The Salt Cell Explained (Saltwater Pool Chlorinator)

The Salt Cell Explained (Saltwater Pool Chlorinator)

A salt cell is a crucial component of a salt water chlorinator system. It’s responsible for producing the chlorine that keeps your pool water clean and clear. It is a hard plastic tube that fits into your pool plumbing and has metal plates inside that when electrified, convert liquid salt into chlorine to sanitize your pool water.

A typical salt chlorination system has three main components:

  • Salt cell – The hard plastic tube that water flows through and where chlorine is produced.
  • Salt chlorinator control box – Controls the chlorinator system and features the buttons and settings you can adjust. The brains of the operations, basically.
  • Water flow meter – Is built inside the pipes before the salt cell to alert you when water flow is too low. It will automatically shut down the chlorinator to protect the cell from burning out, until proper water flow is restored.

Below we’ll discuss the salt cell specifically and how it works.

Saltwater pool salt cell overview

The salt cell is a hard plastic tube that screws into the existing pool plumbing. It remains in place throughout the pool season but should be removed and brought indoors during the winter particularly if you live in a cold winter environment.

Here’s how it works:

  1. Salt water flows into the salt cell and passes through a series of metal plates.
  2. As the water flows over the plates, an electrical current is passed through the salt cell. NOTE: The plates are only electrified when the pump is running and the chlorinator is running. You can run the pump but the chlorinator won’t need to run 100% of the time.
  3. This electrical current causes a chemical reaction that converts salt (NaCl) into chlorine (Cl2).
  4. The newly produced chlorine is then dispersed into the pool water, where it sanitizes the water by killing bacteria, algae, and other contaminants.
  5. Once the chlorine has done its job by killing contaminants, it reverts back to salt and the process starts over. You will need to add salt to the pool from time to time as salt levels do drop for several reasons.

Now, let’s take a look at a table with various specifications for salt cells.

Salt cell specifications and explanation

Salt cells are typically sold with a similar main function (i.e. convert salt to chlorine!) but the distinguishing feature is usually the daily chlorine producing capacity and how much chlorine it can produce during its total lifespan.

The clorinator system itself will provide more functionality such as pump timer, live salt level reading and as we’ll see below, the ability to automatically clean your salt cell which is a great time-saving feature.

Cell typeThere are two main types of salt cells: self-cleaning and manual-cleaning. Self-cleaning cells use reverse polarity to clean themselves, while manual-cleaning cells require periodic cleaning with acid.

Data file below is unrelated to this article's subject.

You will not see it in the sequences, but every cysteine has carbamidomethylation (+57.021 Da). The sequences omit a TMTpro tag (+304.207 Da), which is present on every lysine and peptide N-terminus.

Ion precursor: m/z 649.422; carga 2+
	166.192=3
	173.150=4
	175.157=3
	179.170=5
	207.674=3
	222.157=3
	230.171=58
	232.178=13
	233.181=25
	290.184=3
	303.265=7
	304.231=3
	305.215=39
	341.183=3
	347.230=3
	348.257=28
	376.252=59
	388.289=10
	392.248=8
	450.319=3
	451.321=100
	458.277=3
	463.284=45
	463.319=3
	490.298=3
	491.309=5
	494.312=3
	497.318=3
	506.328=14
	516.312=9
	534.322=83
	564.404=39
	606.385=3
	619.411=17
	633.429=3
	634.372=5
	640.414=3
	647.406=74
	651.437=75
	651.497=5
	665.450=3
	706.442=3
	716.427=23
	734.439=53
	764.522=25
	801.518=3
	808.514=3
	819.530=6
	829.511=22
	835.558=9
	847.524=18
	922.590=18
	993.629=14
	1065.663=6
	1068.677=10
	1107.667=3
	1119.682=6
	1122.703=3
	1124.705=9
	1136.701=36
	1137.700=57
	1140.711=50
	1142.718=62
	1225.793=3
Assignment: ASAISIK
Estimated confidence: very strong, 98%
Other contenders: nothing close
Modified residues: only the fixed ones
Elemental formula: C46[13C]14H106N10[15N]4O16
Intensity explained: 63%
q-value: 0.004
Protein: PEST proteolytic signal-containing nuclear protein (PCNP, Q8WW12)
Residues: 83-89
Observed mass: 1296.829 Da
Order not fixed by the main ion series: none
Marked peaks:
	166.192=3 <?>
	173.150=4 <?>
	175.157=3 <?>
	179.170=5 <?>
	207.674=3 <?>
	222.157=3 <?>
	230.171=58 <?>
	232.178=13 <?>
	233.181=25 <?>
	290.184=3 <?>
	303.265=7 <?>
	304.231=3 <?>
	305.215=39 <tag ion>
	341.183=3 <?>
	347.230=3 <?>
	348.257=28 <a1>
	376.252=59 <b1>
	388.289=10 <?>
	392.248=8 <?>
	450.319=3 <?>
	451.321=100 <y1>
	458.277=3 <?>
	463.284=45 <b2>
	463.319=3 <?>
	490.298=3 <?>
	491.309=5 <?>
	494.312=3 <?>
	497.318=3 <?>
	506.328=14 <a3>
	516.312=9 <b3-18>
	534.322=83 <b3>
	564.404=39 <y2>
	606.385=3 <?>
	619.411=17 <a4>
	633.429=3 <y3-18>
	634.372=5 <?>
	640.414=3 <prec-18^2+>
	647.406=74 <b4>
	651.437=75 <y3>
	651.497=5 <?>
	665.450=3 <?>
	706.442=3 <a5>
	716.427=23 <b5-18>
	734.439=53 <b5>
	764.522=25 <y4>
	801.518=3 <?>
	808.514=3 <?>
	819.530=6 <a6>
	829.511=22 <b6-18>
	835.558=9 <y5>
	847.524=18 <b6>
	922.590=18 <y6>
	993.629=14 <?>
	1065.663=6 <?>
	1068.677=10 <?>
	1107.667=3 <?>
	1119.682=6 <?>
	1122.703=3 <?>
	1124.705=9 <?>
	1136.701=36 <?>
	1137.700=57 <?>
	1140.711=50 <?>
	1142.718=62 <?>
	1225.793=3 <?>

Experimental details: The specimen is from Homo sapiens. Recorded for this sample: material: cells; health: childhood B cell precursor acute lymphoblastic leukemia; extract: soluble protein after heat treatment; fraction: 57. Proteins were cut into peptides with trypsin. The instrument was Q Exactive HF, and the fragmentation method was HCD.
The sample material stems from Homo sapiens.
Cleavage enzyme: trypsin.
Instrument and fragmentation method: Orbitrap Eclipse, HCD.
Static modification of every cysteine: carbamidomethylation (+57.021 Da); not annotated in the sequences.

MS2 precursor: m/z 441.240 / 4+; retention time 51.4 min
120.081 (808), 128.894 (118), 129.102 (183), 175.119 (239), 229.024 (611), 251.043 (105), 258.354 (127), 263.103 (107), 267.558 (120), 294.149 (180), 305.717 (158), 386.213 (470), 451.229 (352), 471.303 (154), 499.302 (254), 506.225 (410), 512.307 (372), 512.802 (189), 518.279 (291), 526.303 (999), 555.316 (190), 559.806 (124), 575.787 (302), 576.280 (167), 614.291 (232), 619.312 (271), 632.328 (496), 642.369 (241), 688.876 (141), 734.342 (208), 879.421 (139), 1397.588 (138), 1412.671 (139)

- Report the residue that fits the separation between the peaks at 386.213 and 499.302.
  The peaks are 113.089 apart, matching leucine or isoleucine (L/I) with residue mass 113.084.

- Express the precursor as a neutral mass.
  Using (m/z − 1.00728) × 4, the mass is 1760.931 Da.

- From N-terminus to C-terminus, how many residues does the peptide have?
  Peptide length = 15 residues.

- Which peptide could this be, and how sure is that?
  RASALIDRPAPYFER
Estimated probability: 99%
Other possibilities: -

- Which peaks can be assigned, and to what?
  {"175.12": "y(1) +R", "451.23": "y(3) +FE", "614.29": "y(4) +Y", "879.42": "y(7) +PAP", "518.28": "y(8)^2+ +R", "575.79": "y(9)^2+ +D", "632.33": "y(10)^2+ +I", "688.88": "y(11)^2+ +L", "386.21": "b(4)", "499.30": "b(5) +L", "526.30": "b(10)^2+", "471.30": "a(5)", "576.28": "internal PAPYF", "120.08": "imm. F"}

Cell sizeThe size of the cell determines how much chlorine it can produce. It’s important to choose a cell size that’s appropriate for your pool’s volume. Salt cell models are typically sold with clear water volume limits such as 40,000 gallons, 25,000 gallons, 15,000 gallons, etc which correlates to the total water volume of your pool.
Life expectancySalt cells have a limited lifespan and will eventually need to be replaced. The life expectancy of a salt cell depends on various factors such as usage, water chemistry, and maintenance. Some Hayward brands advertise 725 lbs of total chlorine production during a cell’s lifespan.
Chlorine outputThis refers to how much chlorine the cell can produce per hour or day. The output should be matched to the size of your pool to ensure adequate sanitation.
VoltageThe voltage required by a salt cell varies depending on the model. It’s important to ensure that your chlorinator is compatible with your pool’s electrical system. Chlorinators are generally hardwired but you might find a plug-in model too.
WarrantyMost salt cells come with a warranty that covers defects or premature failure. It’s important to choose a cell with a warranty that’s appropriate for your needs.

Will a bigger capacity salt cell last longer?

A salt cell is marketed and sold by its capacity in water volume. A 40,000 gallon salt cell would at best be suitable for a 40,000 gallon pool. However, it’s generally suggested to oversize your salt cell by 1.5 – 2 times. So if you own a 25,000 gallon pool, buying a 40,000 gallon salt cell can be a good idea.

The size of a salt cell for a saltwater pool is primarily determined by the size of the pool and the expected chlorine demand. A larger salt cell can produce more chlorine, but it doesn’t necessarily mean it will last longer than a smaller one.

The lifespan of a salt cell depends on various factors such as usage, water chemistry, and maintenance. If a larger cell is producing more chlorine to meet the demands of a larger pool, it may have a shorter lifespan than a smaller cell that’s producing less chlorine for a smaller pool.

In general, salt cells have a limited lifespan and will eventually need to be replaced regardless of their size. The life expectancy of a salt cell is usually determined by the manufacturer and can range from 3-7 years, depending on the model and usage.

But oversizing your salt cell and buying a model that has a larger capacity than your pool’s water volume is a smart idea.

Carl Mueller

I bought a home with a salt water pool in 2006 and soon realized the benefits over traditional chlorinated pools. On this website I'll discuss all the tips and tricks I've learned over the years. I'll also help you troubleshoot various problems with pools in general and ones specific to salt water pools that I've experienced personally!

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